In earlier posts, Jenna mentioned that the free lance lifestyle was starting to bore her. Has she considered a better paying career? A full time job in a more lucrative field (not art) that offers benefits, especially retirement, medical, dental?

    Jenna, have you thought about a government job???

  • Anna @ D16 May 12, 2010 at 11:20 pm

    Wow, Joni. Just…wow.

    Um, anyway…! Jenna, don’t you sometimes wonder how much “extra” cash you’d have if you could somehow revert to the money-scrimping skills we all had when we were younger and poorer? I think about this all the time, but especially in those “takeout when we’re too tired to cook” moments. I’m like a goldfish when it comes to money — I expand to fit the confines of my tank.

  • Sara Jensen May 12, 2010 at 11:34 pm

    Man, I totally get this post. Really, its one of the reasons we left NYC one year ago. I love where we are, but I still miss it. There is a price that you pay to live there, insurance rates are INSANE, school, kids clothing etc. But even when we had a nice chunk of change in the bank, as a mother I realized that it was harder and harder to let myself spend money on myself. I would do the math of for like a pair of shoes that I would have never thought twice about. “This pair of shoes would cover three days of childcare, 1 pack of diapers and an order of Curry Rice.” It has actually gotten to the point where my husband almost yells at me to get a new pair of jeans. I wont think twice about getting Henry something though, seriously, I would spend my last dime on him.
    As an artist myself, I have an even harder time being at a “desk”. Working for myself enables me to spend more time with Henry. Sometimes, I am up late working because he had a doctors appointment or was sick. Sometimes my husband and I help each other out with work. This is why a lot of people choose to freelance or work from home.
    Even when I have no spending money in my checking account because all of our bills hit at once or we’ve invested in a new project, its okay…because we have our family and we are really working on things that are mostly exciting (sometimes not but work, is work).
    It might be hard for other people, who are not artistically inclined to understand why people like us wouldnt want to be a paralegal, or work at the dmv and frankly I think that paralegals make under 50K a year last I checked and I dont think that would cover living costs in NYC, even with benefits.

  • mau May 13, 2010 at 2:29 am

    i live on an island in the mediterranean and our hospitals are free, as is my daughter’s school. having said that, we do pay a lot of taxes. however, we too find ourselves trying to save money and not quite managing. i admire you for sticking to doing what you love and what you know you’re good at, even if it means that a monthly paycheque isn’t guaranteed. you are teaching your girls some valuable life lessons. btw, mia’s drawings are evolving really quickly! are those tears i see? that’s amazing! 😀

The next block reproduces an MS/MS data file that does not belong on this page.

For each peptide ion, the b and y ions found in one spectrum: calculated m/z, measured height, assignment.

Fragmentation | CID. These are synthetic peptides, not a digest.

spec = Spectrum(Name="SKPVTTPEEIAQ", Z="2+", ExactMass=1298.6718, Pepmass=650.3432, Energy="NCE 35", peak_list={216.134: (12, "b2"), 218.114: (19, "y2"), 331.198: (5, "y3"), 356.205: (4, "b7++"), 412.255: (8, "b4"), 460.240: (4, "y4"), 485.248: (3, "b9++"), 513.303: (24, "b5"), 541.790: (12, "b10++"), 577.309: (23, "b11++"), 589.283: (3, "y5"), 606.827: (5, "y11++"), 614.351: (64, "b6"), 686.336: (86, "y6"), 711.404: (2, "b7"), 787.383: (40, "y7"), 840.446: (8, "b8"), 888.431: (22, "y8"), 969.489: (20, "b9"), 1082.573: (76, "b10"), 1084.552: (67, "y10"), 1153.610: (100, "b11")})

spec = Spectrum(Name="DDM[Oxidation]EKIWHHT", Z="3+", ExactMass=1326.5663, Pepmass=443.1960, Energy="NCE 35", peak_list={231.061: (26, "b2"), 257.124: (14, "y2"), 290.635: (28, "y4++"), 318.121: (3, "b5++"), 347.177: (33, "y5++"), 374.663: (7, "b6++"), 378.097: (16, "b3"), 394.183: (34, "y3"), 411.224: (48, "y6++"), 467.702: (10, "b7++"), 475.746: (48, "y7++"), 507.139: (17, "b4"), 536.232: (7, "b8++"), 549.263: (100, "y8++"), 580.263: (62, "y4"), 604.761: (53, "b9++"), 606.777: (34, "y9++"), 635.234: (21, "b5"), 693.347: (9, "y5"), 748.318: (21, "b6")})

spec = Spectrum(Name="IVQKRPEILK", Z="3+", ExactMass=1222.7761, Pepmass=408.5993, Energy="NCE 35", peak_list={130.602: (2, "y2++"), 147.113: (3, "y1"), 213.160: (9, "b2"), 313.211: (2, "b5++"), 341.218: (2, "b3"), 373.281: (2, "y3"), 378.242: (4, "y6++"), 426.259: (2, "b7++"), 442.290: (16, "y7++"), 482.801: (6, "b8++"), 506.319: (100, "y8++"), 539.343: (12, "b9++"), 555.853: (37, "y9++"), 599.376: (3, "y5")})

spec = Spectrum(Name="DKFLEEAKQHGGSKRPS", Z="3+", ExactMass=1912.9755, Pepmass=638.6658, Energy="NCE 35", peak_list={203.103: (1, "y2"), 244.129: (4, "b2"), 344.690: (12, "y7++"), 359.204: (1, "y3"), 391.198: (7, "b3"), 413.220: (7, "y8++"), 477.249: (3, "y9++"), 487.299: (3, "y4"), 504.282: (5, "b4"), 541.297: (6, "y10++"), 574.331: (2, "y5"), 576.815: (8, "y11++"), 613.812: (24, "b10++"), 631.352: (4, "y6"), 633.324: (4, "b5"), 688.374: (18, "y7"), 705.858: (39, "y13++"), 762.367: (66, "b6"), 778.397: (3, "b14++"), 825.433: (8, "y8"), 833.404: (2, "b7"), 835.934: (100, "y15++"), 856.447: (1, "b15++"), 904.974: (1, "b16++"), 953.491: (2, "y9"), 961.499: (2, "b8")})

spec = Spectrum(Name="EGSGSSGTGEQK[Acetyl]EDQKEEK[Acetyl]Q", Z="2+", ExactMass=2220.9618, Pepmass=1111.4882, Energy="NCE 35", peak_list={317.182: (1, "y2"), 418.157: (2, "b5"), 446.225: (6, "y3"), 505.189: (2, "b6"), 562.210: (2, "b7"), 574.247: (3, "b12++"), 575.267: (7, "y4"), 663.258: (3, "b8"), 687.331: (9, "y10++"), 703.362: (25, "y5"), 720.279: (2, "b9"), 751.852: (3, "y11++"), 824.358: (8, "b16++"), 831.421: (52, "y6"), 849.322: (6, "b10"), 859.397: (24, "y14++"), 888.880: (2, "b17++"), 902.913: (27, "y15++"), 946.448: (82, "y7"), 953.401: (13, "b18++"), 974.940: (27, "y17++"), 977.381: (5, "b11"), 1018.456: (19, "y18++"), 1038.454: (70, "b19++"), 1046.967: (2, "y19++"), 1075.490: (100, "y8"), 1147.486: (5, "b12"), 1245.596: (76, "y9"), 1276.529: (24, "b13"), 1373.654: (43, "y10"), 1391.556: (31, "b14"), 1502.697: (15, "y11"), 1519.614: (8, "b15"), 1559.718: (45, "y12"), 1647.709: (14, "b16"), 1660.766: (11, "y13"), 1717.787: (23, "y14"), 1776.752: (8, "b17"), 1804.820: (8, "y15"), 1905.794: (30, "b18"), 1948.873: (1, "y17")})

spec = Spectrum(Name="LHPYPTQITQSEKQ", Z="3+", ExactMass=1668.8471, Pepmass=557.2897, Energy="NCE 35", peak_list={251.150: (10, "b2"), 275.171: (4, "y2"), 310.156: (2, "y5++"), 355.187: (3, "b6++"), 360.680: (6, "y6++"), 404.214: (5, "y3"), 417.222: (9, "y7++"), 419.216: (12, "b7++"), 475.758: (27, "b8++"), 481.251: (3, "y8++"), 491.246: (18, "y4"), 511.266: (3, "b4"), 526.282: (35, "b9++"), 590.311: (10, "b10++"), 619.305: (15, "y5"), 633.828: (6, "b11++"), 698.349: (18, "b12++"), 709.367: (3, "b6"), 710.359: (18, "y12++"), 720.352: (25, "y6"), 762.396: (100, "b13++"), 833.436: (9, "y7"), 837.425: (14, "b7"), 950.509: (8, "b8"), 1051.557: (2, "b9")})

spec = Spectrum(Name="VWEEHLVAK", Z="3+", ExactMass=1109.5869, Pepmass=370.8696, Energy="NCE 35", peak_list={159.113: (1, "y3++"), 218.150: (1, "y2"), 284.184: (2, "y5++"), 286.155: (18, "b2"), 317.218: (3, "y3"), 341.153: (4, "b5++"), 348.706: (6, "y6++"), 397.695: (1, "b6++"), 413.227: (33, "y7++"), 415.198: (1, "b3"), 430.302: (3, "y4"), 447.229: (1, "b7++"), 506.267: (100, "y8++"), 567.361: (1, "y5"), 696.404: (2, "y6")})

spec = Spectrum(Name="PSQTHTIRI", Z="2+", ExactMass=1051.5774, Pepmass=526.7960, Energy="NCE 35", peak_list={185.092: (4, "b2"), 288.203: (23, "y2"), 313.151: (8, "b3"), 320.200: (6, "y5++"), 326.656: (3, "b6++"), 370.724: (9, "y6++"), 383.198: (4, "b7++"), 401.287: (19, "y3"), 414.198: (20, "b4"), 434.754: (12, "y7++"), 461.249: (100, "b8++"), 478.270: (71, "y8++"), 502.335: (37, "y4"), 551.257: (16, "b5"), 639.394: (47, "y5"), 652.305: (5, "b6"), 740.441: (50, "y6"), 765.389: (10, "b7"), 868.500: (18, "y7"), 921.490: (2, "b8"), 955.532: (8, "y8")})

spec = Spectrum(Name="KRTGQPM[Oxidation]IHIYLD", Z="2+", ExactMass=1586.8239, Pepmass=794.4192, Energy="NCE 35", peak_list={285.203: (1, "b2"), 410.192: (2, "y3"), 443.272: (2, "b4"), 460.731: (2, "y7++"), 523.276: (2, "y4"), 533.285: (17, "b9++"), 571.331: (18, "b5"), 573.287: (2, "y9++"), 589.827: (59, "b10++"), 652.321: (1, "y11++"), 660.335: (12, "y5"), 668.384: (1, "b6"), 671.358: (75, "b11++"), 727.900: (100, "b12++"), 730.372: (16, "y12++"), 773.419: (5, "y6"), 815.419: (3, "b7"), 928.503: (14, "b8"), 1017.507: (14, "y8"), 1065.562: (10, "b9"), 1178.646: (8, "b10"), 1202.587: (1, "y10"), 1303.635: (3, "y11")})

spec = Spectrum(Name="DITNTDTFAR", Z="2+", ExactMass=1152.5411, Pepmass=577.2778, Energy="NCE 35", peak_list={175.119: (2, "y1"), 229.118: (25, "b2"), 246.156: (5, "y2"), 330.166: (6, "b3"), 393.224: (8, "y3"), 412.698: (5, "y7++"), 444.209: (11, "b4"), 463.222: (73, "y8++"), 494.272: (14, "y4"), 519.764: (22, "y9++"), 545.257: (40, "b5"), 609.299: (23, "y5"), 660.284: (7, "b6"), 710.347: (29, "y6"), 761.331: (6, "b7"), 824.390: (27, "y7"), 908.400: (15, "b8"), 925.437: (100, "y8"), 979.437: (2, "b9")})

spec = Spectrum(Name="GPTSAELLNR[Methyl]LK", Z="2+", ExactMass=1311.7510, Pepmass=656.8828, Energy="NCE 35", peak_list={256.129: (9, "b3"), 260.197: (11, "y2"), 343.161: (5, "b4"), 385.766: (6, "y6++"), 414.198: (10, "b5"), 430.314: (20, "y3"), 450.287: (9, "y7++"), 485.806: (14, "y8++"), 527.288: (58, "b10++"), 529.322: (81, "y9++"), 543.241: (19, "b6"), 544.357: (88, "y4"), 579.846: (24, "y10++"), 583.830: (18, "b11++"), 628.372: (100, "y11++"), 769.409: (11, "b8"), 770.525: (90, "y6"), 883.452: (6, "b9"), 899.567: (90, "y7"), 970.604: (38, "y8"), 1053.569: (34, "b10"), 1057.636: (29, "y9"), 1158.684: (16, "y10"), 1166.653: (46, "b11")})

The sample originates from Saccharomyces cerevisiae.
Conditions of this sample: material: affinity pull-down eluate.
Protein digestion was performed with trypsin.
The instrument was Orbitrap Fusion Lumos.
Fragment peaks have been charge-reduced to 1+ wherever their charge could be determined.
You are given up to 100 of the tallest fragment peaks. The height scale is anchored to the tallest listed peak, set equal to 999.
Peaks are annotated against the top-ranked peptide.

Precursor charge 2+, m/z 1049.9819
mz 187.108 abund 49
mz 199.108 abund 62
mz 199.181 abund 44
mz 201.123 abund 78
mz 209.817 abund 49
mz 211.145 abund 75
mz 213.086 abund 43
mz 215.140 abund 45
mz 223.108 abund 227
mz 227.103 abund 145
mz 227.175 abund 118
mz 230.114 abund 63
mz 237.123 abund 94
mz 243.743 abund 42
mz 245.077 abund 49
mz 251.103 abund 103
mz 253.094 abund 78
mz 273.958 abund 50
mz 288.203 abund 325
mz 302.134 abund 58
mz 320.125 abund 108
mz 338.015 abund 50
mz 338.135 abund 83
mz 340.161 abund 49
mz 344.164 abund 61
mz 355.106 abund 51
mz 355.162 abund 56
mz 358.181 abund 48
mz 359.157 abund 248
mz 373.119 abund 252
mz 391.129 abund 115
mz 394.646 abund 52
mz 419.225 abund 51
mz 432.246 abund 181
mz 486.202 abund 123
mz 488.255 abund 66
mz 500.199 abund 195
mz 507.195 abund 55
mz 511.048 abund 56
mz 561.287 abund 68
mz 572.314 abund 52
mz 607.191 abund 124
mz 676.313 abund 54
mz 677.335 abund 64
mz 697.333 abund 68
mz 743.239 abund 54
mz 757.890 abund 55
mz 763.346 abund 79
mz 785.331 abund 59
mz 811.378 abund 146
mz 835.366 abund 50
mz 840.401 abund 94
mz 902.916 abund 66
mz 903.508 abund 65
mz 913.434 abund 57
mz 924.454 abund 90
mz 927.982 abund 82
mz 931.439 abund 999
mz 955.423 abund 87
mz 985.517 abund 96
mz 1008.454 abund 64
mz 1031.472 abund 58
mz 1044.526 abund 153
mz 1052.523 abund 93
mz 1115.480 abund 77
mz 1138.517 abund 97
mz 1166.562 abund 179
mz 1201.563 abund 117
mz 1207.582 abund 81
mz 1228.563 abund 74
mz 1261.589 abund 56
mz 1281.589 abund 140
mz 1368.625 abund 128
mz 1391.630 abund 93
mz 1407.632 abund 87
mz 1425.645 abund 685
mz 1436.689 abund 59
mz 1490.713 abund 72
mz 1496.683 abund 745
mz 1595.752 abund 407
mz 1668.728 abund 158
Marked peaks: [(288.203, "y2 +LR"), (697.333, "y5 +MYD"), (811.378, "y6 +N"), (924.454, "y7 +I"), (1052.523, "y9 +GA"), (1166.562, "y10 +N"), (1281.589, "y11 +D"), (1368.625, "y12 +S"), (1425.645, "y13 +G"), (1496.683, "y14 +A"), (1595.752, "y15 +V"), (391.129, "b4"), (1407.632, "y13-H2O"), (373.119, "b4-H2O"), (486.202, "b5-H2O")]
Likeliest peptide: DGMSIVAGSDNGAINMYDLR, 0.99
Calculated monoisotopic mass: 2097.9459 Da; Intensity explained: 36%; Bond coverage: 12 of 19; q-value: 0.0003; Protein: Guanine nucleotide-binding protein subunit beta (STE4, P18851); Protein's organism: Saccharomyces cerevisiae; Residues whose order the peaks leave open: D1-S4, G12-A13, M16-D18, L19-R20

• Joni May 13, 2010 at 2:59 am

    There’s nothing wrong with living very lean if that’s what you want exactly. But it’s very, very hard to pay for your own medical/dental insurance, property taxes, unexpected bills, you know the drill. You’ll find yourself avoiding candy to avoid a cavity ( ie dental bill), always wearing very worn clothes, etc. Maybe this is preferable to some people, but it frankly sounds like it’s wearing Jenna down. Honestly, she sounds tired. The bills will only get bigger as her kids get older and they eventually WILL get cavities on their adult teeth, need spending money, sprain an ankle, you know the drill. I only THANK GOD that she and her husband have extensive family support just in case anything happens to them (so their children will be taken care of) and their business revenue keeps going up (here’s to a blockbuster year! I hope everyone buys their products!)

  • Joni May 13, 2010 at 3:06 am

    Jenna, if you have any savings, please put it into some low-risk investments. I noticed that your Whimsy and Spice prices have been slowly climbing too. Hopefully your profit margins have too. Because I am shocked and worried that you cannot afford a cup of coffee here and there, or must agonize over buying drug store make up for yourself, or even cancel dates with friends because you can’t afford a casual meal out. I’m glad things are changing and you two are slowly growing a financial cushion, but please consider looking at other investment options to grow your savings, be on the look out for any minority partnership opportunities (there are always more than people like to think) and consider a more lucrative career if you choose to quit free lancing.

  • Joni May 13, 2010 at 3:21 am

    Lastly,a government job is NOT the DMV. How incredibly short sighted. there are opportunities for artists too. Also, it’s not a pleasant sight to see mothers giving EVERYTHING to their kids and looking like bag ladies. It’s not good for mothers/women/or their children to forgo their own friends, social lives because they are too bogged down at home and wind up spending all their time either working or with their kids. I’m not exactly impressed by Sara’s “I’ll wear my jeans down to a single thread but I’ll at least be a devoted mom” statement. Quite frankly, I’m shocked about such an attitude.

  • Joni May 13, 2010 at 4:30 am